In Louisiana, lethal injection is the only method of execution. Facing the drug shortages, a state representative filed a bill that would have added the electric chair as an option. (The state didn’t actually have a working electric chair, with the chair previously used by the state housed in a museum, so a new one would have needed to be built.) That option was removed from the bill, which instead let companies supplying execution drugs to the Louisiana Department of Corrections keep their identities hidden.
Louisiana has executed 28 people since 1976. The last time the state killed someone was 2010.
Utah is one of two states that does still allow use of the firing squad (Oklahoma is the other). The state banned the practice in 2004, but said it would make an exception for death-row inmates who picked that method of execution before it was outlawed. (Oklahoma, by comparison, allows it if other methods are deemed unconstitutional.) Utah was also the last state to execute someone with a firing squad, killing Ronnie Lee Gardner this way in 2010.
A decade later, a Utah lawmaker wants to bring back the option for all criminals. In the wake of the botched execution in Oklahoma last month, state Rep. Paul Ray (R) said he thinks firing squads would be an effective way to execute inmates. He called it “probably the most humane way to kill somebody.” Ray said he will introduce a proposal to revive firing squads next January.
Utah has executed seven people since 1976, none since Gardner in 2010.
Wyoming and firing squads
Wyoming is another state that allows for the use of a gas chamber, but only if lethal injection is found to be constitutional, says the Death Penalty Information Center.
This week’s news about Wyoming lawmakers considering firing squads isn’t even the first time this year that the state contemplated such a move. In January, Bruce Burns (R), a state senator, submitted a bill that would have allowed for the use of firing squads if lethal injection was deemed unavailable.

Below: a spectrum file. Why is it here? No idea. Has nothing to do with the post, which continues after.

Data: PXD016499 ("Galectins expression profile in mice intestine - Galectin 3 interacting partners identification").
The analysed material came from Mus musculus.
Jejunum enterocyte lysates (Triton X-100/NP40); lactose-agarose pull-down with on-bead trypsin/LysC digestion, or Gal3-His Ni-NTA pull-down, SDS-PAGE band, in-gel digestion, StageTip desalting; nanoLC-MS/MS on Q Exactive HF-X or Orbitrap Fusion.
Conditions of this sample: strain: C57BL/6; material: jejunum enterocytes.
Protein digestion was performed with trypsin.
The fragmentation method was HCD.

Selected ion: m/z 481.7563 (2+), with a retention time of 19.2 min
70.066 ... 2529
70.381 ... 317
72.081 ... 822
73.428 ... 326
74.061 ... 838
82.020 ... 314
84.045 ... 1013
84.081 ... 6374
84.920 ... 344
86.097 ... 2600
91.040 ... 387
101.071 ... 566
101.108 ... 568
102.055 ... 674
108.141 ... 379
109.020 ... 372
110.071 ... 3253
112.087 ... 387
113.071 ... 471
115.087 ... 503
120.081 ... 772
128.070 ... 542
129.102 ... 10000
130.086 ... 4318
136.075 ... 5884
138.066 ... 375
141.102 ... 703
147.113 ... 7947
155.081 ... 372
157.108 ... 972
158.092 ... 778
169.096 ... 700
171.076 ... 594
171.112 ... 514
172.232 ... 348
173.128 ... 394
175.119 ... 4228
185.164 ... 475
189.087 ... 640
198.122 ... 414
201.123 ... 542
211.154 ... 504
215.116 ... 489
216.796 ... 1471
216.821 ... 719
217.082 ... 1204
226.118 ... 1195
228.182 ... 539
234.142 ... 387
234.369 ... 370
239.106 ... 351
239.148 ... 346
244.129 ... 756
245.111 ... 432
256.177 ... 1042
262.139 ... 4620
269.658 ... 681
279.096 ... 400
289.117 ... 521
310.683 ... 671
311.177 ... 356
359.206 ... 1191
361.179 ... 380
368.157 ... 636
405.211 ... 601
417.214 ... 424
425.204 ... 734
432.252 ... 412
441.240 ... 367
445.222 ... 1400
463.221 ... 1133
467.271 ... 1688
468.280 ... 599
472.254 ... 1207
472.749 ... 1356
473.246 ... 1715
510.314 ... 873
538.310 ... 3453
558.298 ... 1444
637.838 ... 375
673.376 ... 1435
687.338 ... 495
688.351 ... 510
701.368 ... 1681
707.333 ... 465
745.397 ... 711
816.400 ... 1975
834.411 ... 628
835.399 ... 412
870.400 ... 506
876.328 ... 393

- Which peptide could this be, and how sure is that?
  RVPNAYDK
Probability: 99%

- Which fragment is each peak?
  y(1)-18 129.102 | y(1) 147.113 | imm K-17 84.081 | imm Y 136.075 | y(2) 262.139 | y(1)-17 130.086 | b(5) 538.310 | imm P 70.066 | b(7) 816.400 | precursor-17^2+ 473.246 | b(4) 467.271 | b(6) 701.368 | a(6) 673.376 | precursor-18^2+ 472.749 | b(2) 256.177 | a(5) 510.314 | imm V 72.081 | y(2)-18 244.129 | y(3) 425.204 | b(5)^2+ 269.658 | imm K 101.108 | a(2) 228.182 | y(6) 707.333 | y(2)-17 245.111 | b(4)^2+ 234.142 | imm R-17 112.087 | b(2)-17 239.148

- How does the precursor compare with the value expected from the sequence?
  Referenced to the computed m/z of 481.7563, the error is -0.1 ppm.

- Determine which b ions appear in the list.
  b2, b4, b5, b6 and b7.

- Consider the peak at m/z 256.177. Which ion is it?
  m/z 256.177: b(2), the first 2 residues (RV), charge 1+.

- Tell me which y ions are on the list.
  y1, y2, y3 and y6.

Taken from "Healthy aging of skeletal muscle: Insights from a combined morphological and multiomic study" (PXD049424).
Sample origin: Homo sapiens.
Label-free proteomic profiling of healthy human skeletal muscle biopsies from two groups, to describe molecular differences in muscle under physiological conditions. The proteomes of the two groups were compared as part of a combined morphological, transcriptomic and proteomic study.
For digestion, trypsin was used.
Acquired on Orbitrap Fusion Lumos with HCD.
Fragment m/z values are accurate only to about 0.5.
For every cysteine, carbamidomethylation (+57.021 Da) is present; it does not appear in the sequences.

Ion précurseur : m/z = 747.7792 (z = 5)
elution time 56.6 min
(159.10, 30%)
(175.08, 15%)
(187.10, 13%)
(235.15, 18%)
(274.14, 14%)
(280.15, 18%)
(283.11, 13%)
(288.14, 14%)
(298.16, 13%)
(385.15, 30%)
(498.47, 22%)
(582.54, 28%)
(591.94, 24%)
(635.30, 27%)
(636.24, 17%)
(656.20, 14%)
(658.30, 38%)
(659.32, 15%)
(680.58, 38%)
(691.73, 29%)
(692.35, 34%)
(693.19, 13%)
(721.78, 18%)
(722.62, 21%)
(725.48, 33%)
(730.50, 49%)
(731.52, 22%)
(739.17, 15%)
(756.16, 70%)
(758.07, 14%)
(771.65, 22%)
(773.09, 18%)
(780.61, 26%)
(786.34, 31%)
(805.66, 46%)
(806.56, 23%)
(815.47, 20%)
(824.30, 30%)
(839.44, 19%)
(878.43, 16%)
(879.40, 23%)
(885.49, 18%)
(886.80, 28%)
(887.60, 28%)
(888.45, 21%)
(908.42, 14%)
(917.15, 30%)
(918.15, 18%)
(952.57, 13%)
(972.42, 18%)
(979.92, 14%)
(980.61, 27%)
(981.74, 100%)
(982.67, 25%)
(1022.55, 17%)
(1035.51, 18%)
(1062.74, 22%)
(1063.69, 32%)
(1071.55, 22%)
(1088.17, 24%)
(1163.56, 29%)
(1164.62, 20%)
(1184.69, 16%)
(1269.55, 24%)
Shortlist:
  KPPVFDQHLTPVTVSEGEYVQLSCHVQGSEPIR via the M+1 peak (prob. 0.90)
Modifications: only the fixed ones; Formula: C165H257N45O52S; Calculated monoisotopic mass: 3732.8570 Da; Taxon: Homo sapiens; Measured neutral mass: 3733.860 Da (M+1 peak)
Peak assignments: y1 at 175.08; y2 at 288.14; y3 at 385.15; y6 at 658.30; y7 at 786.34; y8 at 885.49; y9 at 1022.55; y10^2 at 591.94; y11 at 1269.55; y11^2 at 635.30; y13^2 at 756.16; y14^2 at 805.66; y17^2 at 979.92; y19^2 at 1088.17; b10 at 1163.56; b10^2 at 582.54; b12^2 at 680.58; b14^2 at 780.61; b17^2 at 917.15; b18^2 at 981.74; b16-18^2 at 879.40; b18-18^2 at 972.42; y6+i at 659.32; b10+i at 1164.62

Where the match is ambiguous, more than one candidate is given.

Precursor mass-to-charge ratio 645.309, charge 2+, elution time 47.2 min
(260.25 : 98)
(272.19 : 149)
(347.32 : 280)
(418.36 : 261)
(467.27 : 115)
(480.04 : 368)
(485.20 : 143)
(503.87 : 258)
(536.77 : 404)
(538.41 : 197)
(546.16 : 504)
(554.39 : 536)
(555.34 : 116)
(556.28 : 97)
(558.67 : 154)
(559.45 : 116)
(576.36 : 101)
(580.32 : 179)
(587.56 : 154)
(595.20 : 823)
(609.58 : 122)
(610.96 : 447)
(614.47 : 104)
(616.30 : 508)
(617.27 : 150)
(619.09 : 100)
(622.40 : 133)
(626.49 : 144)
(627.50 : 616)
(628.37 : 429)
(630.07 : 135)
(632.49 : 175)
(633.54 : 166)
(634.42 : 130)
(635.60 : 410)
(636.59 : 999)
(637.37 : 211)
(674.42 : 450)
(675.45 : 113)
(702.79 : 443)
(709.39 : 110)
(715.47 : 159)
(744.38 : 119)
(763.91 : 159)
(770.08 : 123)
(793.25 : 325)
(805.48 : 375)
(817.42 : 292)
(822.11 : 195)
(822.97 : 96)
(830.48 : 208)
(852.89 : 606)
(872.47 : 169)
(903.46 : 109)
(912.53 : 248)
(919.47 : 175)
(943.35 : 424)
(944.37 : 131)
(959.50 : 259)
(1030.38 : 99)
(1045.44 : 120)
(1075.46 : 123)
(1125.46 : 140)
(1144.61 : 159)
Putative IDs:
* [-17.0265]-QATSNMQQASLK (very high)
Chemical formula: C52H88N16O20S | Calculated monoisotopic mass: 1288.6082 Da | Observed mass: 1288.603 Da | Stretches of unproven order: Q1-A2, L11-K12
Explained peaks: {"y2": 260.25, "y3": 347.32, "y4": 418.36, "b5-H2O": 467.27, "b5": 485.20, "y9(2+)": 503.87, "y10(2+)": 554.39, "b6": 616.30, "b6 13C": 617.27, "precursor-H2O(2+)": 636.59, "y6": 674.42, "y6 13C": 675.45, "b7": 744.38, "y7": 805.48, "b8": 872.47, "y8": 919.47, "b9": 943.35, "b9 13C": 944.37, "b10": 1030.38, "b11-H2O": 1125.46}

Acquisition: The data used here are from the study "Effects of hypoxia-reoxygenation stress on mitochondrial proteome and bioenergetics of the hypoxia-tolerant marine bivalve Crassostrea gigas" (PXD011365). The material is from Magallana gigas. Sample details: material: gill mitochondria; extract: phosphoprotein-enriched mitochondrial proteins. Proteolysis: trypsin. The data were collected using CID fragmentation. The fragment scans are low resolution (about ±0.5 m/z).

Burns said that even though Wyoming allowed the use of the gas chamber, it didn’t actually have a working one available, so it would be cheaper to use a firing squad than to build a new gas chamber.
In any event, the issue isn’t really one Wyoming has to deal with all that often. The state currently has one person on death row, tied with New Hampshire (which almost repealed the death penalty this year) for the lowest total in the country. Wyoming has executed just one person since 1976: Mark Hopkinson, who was sentenced to death for paying someone to murder someone while he was in prison. He proclaimed his innocence while strapped to the gurney for the lethal injection.
Tennessee and the electric chair
On Thursday, Tennessee changed its laws so that the electric chair becomes the default method of execution if lethal injection is not available (either because of a drug shortage or because of court challenges). Since 2000, the electric chair has been an option for inmates who committed their crimes before Jan. 1, 1999. The new law removes choice from the equation, making it the first state since the drug shortages to alter its laws in such a manner. Head here for more.